As you can see, we have adorned the house with many flowers, many of which came from her garden which she tended while living here. For Mami flowers were as close to perfection as you could get, God’s gift to the world, a gift of bounty, beauty, and color. I think she planted plants and flowers and later turned feverishly to art as a way to manifest her joy of life and her radiance in material form.
This is all the more remarkable as her life, from childhood right to the end, was never easy. Adversities of war, death of loved ones, and especially her final decade of illness, sat close to her side. Despite the tribulations and trials of her life, she was the strongest person I knew, in body, will, and spirit. This ensured that she had the upper hand in life, enjoying it fully, building a life that has made Sylvia’s and my life richer and better, and always giving to others in small and large ways.
Many here knew first hand the spirit of care, excitement, and joy that I am speaking of: it was simply palpable with Mami, and would often hit you like a strong gust of wind. To honor this spirit, I would like to tell three short stories that encompass some of my most vivid memories of Mami and highlight what made her a special person. This will also allow me to give thanks to others who have helped in these last years.
When I was 4 or 5, like many children, one night I had a terrible, crushing ear ache. Late that night, the pain became so unbearable I woke up mother and she cradled me all night long, making sure to alleviate what was a child’s pain. This is one of my fondest memories of her. This was Vera as many mothers are: intensely caring, feeling the pain of their childing, and doing everything they can to alleviate hurt. I am not sure I ever provided the deep comfort she gave me then (and many other times) but I tried over these years. In the last number of years, many people provided care and comfort to her. Before going on to the other stories, I would like to thank those who have cared for Mami for the last many years.
First and foremost my sister Sylvia who lived with Mami here for many years must be thanked and honored. For many years, Sylvia and Mami had a complex and complicated relationship but if there is one silver lining to Mami’s illness is that because of it, they reached a state of peace. The one person Mami never forgot is Sylvia, calling her name even in her last days in the hospital and this is because of all the care and love Sylvia gave to Mami during her illness. It is fitting that she left with Sylvia’ memory.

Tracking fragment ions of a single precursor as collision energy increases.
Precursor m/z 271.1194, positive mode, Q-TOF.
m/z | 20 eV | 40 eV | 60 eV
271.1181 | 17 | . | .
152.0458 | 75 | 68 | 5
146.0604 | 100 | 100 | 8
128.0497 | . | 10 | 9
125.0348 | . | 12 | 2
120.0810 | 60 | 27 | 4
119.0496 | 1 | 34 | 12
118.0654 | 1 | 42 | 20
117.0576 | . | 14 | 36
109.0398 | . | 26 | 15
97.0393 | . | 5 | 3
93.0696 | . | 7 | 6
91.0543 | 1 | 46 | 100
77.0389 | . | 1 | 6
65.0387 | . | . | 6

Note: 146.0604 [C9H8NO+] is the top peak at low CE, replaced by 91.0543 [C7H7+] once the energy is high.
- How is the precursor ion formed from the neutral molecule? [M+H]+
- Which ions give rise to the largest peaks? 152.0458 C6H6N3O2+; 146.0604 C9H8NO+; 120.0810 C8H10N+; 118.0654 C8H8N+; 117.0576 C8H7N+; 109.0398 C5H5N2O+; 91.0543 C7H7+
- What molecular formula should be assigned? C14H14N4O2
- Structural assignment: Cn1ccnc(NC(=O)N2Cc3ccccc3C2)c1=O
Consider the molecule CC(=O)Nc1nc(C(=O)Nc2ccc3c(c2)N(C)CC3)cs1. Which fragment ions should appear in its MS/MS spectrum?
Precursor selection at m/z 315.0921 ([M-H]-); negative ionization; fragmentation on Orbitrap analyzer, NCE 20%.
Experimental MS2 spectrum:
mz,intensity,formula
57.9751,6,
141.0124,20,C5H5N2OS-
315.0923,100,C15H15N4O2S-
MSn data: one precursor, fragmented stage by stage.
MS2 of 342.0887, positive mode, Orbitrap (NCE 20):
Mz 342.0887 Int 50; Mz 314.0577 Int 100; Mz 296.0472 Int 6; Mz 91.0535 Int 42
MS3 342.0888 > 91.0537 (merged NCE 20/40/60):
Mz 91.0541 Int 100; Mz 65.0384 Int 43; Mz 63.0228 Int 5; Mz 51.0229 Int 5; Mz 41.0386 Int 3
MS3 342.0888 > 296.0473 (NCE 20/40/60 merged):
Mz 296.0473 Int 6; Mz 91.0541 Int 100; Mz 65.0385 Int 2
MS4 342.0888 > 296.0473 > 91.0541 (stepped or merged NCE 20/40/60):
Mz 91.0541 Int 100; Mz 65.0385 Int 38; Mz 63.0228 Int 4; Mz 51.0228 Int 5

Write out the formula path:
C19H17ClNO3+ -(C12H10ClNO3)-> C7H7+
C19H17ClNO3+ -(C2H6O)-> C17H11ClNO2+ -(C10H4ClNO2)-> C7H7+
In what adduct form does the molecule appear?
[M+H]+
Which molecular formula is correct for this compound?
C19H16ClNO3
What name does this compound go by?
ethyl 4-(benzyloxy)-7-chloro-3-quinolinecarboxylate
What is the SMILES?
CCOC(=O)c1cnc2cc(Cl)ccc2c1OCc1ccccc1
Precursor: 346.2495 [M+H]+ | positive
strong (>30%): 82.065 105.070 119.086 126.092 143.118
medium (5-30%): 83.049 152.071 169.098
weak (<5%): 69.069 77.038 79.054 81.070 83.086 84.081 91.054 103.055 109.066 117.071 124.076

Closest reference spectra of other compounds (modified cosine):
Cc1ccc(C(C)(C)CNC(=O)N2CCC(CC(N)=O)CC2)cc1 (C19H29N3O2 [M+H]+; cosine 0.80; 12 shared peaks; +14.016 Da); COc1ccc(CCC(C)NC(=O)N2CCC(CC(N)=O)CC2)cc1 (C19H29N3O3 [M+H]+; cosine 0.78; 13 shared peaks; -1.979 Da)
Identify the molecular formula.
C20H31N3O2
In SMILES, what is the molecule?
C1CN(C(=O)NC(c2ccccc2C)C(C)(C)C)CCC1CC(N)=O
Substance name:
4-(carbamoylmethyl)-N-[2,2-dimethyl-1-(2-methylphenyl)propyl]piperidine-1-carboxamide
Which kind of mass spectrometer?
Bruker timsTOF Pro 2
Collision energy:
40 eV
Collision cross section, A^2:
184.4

I would also like to thank my partner M who, when he started dating me, did not exactly know what he was getting into with me and my family. We spent the summer of 2003 with Mami when her illness was starting. We spent every night with her, eating dinner, took her to the beach, and just spent a lot of time with her. I am glad he got to spend time with her when she was able to yak away as she so loved to do. As things went from bad to worse, M was always there to help, and always there to do something to make Mami laugh. It was incredible what he could do, though it often entailed cursing in Spanish or talking a lot about Russia. I could not have done this without him and I am eternally grateful.
Finally, Milagro, my mother’s caretaker for a few years, who could not be with her today, is like her name indicates, truly a miracle, pure and simple. She showed remarkable love, compassion, and patience with my mom, and we were beyond lucky to have her in our lives.